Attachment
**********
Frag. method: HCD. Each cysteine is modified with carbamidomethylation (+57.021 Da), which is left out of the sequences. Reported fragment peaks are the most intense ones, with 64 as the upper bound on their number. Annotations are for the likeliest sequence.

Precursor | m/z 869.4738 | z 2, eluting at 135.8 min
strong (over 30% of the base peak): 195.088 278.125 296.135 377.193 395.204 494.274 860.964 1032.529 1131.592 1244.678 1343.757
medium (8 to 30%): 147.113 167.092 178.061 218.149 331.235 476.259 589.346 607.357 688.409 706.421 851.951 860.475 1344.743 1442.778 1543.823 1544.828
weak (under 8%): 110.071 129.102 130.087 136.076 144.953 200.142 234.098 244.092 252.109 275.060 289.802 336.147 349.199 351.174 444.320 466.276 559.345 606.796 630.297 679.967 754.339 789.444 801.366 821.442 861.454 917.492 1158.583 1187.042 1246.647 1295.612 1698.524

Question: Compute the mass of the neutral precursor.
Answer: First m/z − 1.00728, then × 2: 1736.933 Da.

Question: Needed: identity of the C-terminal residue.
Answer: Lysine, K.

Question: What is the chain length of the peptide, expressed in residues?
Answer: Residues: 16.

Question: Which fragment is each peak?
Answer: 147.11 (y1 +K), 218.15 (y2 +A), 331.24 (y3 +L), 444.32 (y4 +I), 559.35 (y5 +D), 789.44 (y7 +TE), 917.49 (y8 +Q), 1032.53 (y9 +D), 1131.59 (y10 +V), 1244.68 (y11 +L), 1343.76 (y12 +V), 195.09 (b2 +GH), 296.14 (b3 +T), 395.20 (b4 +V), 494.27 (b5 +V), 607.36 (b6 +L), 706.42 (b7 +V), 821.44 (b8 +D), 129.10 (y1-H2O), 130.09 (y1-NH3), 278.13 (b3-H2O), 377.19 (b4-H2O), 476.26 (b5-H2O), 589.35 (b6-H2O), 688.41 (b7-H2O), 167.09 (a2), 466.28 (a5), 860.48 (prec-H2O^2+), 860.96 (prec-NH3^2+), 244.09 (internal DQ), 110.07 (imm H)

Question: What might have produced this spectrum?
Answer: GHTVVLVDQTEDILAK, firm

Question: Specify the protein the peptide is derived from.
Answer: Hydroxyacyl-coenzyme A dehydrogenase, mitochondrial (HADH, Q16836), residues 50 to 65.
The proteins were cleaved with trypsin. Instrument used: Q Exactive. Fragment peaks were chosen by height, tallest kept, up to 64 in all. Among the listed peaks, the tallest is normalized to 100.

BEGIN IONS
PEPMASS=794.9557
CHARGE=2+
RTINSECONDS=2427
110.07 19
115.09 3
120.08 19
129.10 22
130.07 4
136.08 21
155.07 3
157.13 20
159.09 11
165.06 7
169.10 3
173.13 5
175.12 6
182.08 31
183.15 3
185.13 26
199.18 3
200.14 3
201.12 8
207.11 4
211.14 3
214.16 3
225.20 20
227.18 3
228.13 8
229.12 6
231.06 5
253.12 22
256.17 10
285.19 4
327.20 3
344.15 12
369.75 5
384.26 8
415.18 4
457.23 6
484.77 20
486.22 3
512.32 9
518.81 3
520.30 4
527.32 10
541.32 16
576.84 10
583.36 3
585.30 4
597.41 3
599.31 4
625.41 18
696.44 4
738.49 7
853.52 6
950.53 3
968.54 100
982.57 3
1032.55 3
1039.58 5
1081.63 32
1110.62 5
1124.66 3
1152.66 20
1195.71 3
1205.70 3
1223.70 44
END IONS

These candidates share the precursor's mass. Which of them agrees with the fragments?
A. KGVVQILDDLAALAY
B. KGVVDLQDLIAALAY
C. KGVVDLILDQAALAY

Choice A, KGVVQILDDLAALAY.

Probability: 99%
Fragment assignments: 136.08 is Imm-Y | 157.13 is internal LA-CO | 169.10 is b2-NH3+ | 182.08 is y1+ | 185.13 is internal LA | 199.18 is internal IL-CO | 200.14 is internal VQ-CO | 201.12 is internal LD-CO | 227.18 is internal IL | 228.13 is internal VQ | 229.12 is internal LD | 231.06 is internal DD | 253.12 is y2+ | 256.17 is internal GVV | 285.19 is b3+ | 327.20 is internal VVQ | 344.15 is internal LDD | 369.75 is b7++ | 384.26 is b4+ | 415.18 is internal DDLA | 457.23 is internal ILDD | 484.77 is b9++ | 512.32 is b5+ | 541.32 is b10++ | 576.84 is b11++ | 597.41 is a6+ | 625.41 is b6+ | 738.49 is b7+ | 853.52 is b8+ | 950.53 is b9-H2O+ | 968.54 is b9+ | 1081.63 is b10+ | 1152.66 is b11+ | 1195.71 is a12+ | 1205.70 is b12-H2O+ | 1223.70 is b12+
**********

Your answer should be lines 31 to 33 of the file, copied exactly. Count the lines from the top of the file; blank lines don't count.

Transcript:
159.09 11
165.06 7
169.10 3